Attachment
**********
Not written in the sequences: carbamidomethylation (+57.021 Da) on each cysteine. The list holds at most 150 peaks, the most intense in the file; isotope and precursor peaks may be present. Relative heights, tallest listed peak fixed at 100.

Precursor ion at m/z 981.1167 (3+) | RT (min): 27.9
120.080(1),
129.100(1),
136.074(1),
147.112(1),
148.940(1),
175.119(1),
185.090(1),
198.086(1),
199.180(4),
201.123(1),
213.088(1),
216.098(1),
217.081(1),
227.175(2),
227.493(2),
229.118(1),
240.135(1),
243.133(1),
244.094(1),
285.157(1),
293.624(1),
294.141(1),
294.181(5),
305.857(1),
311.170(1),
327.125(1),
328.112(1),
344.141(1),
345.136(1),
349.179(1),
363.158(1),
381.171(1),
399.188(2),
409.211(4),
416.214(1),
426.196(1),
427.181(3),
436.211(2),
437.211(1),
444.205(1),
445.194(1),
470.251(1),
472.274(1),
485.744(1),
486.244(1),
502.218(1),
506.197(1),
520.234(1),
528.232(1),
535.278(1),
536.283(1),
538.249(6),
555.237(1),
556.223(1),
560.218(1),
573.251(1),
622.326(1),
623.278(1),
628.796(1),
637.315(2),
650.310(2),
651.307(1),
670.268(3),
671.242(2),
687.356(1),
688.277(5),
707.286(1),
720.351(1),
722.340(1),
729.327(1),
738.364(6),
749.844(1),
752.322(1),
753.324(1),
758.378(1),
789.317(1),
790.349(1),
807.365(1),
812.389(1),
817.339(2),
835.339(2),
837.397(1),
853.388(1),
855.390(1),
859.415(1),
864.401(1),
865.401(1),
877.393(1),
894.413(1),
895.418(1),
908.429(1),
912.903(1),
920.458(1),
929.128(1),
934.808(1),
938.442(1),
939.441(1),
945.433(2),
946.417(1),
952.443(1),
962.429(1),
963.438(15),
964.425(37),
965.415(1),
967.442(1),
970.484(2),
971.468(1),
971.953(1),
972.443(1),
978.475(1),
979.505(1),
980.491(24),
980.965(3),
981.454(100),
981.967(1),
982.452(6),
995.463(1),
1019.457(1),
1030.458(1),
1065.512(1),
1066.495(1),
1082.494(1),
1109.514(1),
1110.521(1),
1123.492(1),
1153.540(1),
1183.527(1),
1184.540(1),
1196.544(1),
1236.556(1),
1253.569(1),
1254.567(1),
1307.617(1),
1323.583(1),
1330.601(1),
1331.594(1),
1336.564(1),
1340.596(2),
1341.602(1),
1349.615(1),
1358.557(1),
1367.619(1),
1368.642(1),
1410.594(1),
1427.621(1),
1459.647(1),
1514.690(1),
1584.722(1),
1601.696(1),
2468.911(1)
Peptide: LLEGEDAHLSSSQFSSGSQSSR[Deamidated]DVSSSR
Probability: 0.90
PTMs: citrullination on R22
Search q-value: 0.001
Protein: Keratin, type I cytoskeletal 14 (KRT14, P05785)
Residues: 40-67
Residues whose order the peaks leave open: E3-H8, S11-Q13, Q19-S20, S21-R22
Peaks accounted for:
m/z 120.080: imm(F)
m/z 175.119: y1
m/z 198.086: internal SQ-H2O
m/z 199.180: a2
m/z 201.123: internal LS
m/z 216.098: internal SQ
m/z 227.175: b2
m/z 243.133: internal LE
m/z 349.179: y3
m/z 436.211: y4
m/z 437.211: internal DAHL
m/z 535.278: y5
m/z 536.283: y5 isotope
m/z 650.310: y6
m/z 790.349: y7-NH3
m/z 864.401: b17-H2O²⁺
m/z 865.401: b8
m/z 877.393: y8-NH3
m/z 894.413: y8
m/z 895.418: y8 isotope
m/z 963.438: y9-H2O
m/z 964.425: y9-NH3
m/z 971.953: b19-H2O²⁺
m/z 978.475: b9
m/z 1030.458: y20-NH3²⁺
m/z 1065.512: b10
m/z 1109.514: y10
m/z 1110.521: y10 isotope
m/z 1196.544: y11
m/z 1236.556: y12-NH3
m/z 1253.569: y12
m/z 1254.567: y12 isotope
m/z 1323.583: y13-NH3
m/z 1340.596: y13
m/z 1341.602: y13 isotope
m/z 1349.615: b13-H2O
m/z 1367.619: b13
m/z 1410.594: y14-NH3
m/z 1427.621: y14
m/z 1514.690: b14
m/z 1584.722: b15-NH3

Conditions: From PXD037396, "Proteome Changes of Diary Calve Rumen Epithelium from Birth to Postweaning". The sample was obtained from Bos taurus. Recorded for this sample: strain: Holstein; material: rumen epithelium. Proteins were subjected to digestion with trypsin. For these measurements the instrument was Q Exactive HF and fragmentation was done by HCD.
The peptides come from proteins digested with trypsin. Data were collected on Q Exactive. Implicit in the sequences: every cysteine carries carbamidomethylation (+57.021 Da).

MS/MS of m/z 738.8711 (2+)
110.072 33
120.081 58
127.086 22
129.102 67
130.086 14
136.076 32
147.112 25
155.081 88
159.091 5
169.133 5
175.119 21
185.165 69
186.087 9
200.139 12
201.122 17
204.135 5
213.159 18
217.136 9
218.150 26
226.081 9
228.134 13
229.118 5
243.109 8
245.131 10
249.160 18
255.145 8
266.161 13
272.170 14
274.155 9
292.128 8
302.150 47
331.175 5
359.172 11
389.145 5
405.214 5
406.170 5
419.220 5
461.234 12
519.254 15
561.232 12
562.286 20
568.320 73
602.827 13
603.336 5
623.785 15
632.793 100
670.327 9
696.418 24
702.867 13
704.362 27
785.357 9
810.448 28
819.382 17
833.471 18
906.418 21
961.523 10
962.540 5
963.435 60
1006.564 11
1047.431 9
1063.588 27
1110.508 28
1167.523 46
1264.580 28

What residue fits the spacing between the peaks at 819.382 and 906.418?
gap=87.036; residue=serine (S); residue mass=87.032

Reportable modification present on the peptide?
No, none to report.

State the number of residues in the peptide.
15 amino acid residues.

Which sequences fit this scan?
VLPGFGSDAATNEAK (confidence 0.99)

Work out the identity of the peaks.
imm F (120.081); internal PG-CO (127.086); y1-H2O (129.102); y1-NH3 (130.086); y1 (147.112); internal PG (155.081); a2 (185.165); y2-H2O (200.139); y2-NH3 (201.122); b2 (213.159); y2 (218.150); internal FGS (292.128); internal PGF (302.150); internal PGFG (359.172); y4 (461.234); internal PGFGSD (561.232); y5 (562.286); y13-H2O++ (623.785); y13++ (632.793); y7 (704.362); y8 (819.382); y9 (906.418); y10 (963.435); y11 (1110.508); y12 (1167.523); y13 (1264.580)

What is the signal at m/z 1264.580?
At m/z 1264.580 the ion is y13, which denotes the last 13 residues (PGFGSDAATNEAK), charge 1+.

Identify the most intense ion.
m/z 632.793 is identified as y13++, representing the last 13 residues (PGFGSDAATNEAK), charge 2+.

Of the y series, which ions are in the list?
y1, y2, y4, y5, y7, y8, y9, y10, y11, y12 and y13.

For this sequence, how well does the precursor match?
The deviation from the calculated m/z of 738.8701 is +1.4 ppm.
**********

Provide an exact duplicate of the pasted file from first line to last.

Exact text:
Not written in the sequences: carbamidomethylation (+57.021 Da) on each cysteine. The list holds at most 150 peaks, the most intense in the file; isotope and precursor peaks may be present. Relative heights, tallest listed peak fixed at 100.

Precursor ion at m/z 981.1167 (3+) | RT (min): 27.9
120.080(1),
129.100(1),
136.074(1),
147.112(1),
148.940(1),
175.119(1),
185.090(1),
198.086(1),
199.180(4),
201.123(1),
213.088(1),
216.098(1),
217.081(1),
227.175(2),
227.493(2),
229.118(1),
240.135(1),
243.133(1),
244.094(1),
285.157(1),
293.624(1),
294.141(1),
294.181(5),
305.857(1),
311.170(1),
327.125(1),
328.112(1),
344.141(1),
345.136(1),
349.179(1),
363.158(1),
381.171(1),
399.188(2),
409.211(4),
416.214(1),
426.196(1),
427.181(3),
436.211(2),
437.211(1),
444.205(1),
445.194(1),
470.251(1),
472.274(1),
485.744(1),
486.244(1),
502.218(1),
506.197(1),
520.234(1),
528.232(1),
535.278(1),
536.283(1),
538.249(6),
555.237(1),
556.223(1),
560.218(1),
573.251(1),
622.326(1),
623.278(1),
628.796(1),
637.315(2),
650.310(2),
651.307(1),
670.268(3),
671.242(2),
687.356(1),
688.277(5),
707.286(1),
720.351(1),
722.340(1),
729.327(1),
738.364(6),
749.844(1),
752.322(1),
753.324(1),
758.378(1),
789.317(1),
790.349(1),
807.365(1),
812.389(1),
817.339(2),
835.339(2),
837.397(1),
853.388(1),
855.390(1),
859.415(1),
864.401(1),
865.401(1),
877.393(1),
894.413(1),
895.418(1),
908.429(1),
912.903(1),
920.458(1),
929.128(1),
934.808(1),
938.442(1),
939.441(1),
945.433(2),
946.417(1),
952.443(1),
962.429(1),
963.438(15),
964.425(37),
965.415(1),
967.442(1),
970.484(2),
971.468(1),
971.953(1),
972.443(1),
978.475(1),
979.505(1),
980.491(24),
980.965(3),
981.454(100),
981.967(1),
982.452(6),
995.463(1),
1019.457(1),
1030.458(1),
1065.512(1),
1066.495(1),
1082.494(1),
1109.514(1),
1110.521(1),
1123.492(1),
1153.540(1),
1183.527(1),
1184.540(1),
1196.544(1),
1236.556(1),
1253.569(1),
1254.567(1),
1307.617(1),
1323.583(1),
1330.601(1),
1331.594(1),
1336.564(1),
1340.596(2),
1341.602(1),
1349.615(1),
1358.557(1),
1367.619(1),
1368.642(1),
1410.594(1),
1427.621(1),
1459.647(1),
1514.690(1),
1584.722(1),
1601.696(1),
2468.911(1)
Peptide: LLEGEDAHLSSSQFSSGSQSSR[Deamidated]DVSSSR
Probability: 0.90
PTMs: citrullination on R22
Search q-value: 0.001
Protein: Keratin, type I cytoskeletal 14 (KRT14, P05785)
Residues: 40-67
Residues whose order the peaks leave open: E3-H8, S11-Q13, Q19-S20, S21-R22
Peaks accounted for:
m/z 120.080: imm(F)
m/z 175.119: y1
m/z 198.086: internal SQ-H2O
m/z 199.180: a2
m/z 201.123: internal LS
m/z 216.098: internal SQ
m/z 227.175: b2
m/z 243.133: internal LE
m/z 349.179: y3
m/z 436.211: y4
m/z 437.211: internal DAHL
m/z 535.278: y5
m/z 536.283: y5 isotope
m/z 650.310: y6
m/z 790.349: y7-NH3
m/z 864.401: b17-H2O²⁺
m/z 865.401: b8
m/z 877.393: y8-NH3
m/z 894.413: y8
m/z 895.418: y8 isotope
m/z 963.438: y9-H2O
m/z 964.425: y9-NH3
m/z 971.953: b19-H2O²⁺
m/z 978.475: b9
m/z 1030.458: y20-NH3²⁺
m/z 1065.512: b10
m/z 1109.514: y10
m/z 1110.521: y10 isotope
m/z 1196.544: y11
m/z 1236.556: y12-NH3
m/z 1253.569: y12
m/z 1254.567: y12 isotope
m/z 1323.583: y13-NH3
m/z 1340.596: y13
m/z 1341.602: y13 isotope
m/z 1349.615: b13-H2O
m/z 1367.619: b13
m/z 1410.594: y14-NH3
m/z 1427.621: y14
m/z 1514.690: b14
m/z 1584.722: b15-NH3

Conditions: From PXD037396, "Proteome Changes of Diary Calve Rumen Epithelium from Birth to Postweaning". The sample was obtained from Bos taurus. Recorded for this sample: strain: Holstein; material: rumen epithelium. Proteins were subjected to digestion with trypsin. For these measurements the instrument was Q Exactive HF and fragmentation was done by HCD.
The peptides come from proteins digested with trypsin. Data were collected on Q Exactive. Implicit in the sequences: every cysteine carries carbamidomethylation (+57.021 Da).

MS/MS of m/z 738.8711 (2+)
110.072 33
120.081 58
127.086 22
129.102 67
130.086 14
136.076 32
147.112 25
155.081 88
159.091 5
169.133 5
175.119 21
185.165 69
186.087 9
200.139 12
201.122 17
204.135 5
213.159 18
217.136 9
218.150 26
226.081 9
228.134 13
229.118 5
243.109 8
245.131 10
249.160 18
255.145 8
266.161 13
272.170 14
274.155 9
292.128 8
302.150 47
331.175 5
359.172 11
389.145 5
405.214 5
406.170 5
419.220 5
461.234 12
519.254 15
561.232 12
562.286 20
568.320 73
602.827 13
603.336 5
623.785 15
632.793 100
670.327 9
696.418 24
702.867 13
704.362 27
785.357 9
810.448 28
819.382 17
833.471 18
906.418 21
961.523 10
962.540 5
963.435 60
1006.564 11
1047.431 9
1063.588 27
1110.508 28
1167.523 46
1264.580 28

What residue fits the spacing between the peaks at 819.382 and 906.418?
gap=87.036; residue=serine (S); residue mass=87.032

Reportable modification present on the peptide?
No, none to report.

State the number of residues in the peptide.
15 amino acid residues.

Which sequences fit this scan?
VLPGFGSDAATNEAK (confidence 0.99)

Work out the identity of the peaks.
imm F (120.081); internal PG-CO (127.086); y1-H2O (129.102); y1-NH3 (130.086); y1 (147.112); internal PG (155.081); a2 (185.165); y2-H2O (200.139); y2-NH3 (201.122); b2 (213.159); y2 (218.150); internal FGS (292.128); internal PGF (302.150); internal PGFG (359.172); y4 (461.234); internal PGFGSD (561.232); y5 (562.286); y13-H2O++ (623.785); y13++ (632.793); y7 (704.362); y8 (819.382); y9 (906.418); y10 (963.435); y11 (1110.508); y12 (1167.523); y13 (1264.580)

What is the signal at m/z 1264.580?
At m/z 1264.580 the ion is y13, which denotes the last 13 residues (PGFGSDAATNEAK), charge 1+.

Identify the most intense ion.
m/z 632.793 is identified as y13++, representing the last 13 residues (PGFGSDAATNEAK), charge 2+.

Of the y series, which ions are in the list?
y1, y2, y4, y5, y7, y8, y9, y10, y11, y12 and y13.

For this sequence, how well does the precursor match?
The deviation from the calculated m/z of 738.8701 is +1.4 ppm.